Two quests in the Japan pavilion's Kawaii exhibit provided teams with some relief from the heat outside, but many teams left these to the end of the day causing some crowded conditions at times. Another World Showcase quest used information found in the four adjacent pavilions of Norway, China, Germany, and Italy to build a word maze that teams navigated to spell out their final question, which was answered at the Outpost area of World Showcase near China. Teams familiar with the Impressions de France film in France may have been able to solve that quest without even sitting through the film, but for others it provided a nice break in air conditioning with comfortable seats.
The most visually creative quest challenged teams with a twisted garden hose maze. Teams used provided seed disks to match plant attributes with various types of cactus. The disks, when placed on the proper locations and aligned with the water flow through the hose maze, spelled out a final question that was answered in the nearby Water Wise Garden, a fitting complement to the Cactus Road Rally area.
Full results, searchable by team, are available on the MouseAdventure website. The total possible points for this game was 650. The hidden quest was an additional 20 points, but no teams correctly answered it.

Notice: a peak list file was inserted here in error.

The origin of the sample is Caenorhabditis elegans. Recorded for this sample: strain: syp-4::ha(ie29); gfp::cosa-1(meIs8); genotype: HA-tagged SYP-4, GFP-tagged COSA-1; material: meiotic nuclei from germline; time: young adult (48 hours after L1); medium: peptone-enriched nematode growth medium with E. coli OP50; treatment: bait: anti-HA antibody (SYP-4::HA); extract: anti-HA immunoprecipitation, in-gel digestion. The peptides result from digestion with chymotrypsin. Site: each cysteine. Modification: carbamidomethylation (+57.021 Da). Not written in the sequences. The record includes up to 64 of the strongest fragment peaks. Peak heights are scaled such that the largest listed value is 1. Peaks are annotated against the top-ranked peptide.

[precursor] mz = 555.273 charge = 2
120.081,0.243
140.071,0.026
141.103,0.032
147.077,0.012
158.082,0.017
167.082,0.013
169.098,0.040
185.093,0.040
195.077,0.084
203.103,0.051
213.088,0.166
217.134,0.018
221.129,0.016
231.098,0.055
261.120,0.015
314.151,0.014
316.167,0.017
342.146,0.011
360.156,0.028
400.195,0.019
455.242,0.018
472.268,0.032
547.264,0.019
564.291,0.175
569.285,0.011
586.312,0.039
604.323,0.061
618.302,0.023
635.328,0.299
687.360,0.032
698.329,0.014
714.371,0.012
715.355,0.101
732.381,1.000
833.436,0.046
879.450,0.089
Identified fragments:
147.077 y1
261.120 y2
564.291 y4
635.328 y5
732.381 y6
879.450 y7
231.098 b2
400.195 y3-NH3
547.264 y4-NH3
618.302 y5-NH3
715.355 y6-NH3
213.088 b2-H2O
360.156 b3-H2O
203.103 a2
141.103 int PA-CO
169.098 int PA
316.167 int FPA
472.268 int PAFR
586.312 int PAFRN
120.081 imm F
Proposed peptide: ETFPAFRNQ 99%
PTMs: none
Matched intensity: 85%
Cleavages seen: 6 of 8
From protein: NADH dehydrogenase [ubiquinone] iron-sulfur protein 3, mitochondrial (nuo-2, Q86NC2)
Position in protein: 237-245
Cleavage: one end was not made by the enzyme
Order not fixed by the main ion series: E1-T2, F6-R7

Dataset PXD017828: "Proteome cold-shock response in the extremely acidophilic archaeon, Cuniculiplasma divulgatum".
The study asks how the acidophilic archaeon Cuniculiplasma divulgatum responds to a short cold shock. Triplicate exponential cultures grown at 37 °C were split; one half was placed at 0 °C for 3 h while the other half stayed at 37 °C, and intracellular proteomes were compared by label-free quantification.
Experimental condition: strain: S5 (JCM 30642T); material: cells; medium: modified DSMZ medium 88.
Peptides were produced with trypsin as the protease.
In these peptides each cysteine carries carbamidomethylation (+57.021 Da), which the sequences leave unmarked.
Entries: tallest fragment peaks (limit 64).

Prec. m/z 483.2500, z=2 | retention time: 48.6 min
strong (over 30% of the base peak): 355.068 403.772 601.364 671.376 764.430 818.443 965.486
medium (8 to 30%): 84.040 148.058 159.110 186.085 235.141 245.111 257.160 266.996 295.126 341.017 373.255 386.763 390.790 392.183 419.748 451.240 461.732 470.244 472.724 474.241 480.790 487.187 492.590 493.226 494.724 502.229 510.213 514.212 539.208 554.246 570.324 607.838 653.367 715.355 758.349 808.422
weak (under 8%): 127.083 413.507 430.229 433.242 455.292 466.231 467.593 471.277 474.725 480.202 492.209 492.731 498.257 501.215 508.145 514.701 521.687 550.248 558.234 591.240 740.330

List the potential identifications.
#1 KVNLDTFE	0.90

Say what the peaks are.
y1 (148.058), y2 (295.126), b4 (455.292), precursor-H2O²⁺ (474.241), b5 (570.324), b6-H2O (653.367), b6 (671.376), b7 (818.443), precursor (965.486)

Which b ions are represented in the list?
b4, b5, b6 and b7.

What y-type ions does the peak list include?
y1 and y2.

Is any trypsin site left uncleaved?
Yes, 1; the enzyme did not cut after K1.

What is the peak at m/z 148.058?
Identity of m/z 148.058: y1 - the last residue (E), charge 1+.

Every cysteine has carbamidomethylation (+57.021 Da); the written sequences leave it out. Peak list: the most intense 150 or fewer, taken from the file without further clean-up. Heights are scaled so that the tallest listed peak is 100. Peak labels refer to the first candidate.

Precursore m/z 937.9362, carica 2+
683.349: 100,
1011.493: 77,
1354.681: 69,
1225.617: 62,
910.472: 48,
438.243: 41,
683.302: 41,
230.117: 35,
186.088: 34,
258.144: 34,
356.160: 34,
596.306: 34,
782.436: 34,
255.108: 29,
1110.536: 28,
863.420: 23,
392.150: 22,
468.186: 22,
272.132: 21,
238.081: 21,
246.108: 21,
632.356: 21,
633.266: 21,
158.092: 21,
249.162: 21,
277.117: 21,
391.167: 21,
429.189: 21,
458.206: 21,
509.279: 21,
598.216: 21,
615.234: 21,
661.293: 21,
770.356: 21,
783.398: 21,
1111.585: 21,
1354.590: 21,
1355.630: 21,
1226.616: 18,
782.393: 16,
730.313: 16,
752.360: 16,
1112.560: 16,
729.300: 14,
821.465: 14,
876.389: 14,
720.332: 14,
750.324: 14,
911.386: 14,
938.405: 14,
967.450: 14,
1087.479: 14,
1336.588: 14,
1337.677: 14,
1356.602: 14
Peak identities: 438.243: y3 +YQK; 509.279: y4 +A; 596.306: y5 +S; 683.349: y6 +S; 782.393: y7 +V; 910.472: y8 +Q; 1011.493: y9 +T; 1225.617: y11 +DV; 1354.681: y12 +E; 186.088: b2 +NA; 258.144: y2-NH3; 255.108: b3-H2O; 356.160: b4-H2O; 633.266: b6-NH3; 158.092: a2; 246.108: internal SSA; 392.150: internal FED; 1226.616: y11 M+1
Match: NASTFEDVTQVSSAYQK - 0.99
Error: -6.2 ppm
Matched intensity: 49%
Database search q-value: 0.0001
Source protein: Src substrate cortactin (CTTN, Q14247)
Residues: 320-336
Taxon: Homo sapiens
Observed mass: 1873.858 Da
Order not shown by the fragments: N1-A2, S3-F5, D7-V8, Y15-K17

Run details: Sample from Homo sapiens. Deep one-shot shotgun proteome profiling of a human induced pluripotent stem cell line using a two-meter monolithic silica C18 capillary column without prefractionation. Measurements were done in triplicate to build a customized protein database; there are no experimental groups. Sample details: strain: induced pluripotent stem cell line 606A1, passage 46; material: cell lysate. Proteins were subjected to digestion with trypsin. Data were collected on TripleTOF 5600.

Best new teams: Midnight Madness Marauders and Pquizadactyl (Pquizadatyl were not marked as a new team ahead of the original award).
3rd place team: Texas Turtles – 620 points
2nd place: San Diego Mouse Catchers – 620 points. The Mouse Catchers turned in their answer sheet one minute ahead of the Texas Turtles to break the tie score.
1st place: Conflicting Weenies – 650 points (a perfect score)
Conflicting Weenies are now eligible to become Masters if they win one more time. They previously won MouseAdventure World Explorers 5 in 2013 under the name WDW Lifestylers.
A full explanation of quests with answers is located on the MouseAdventure website.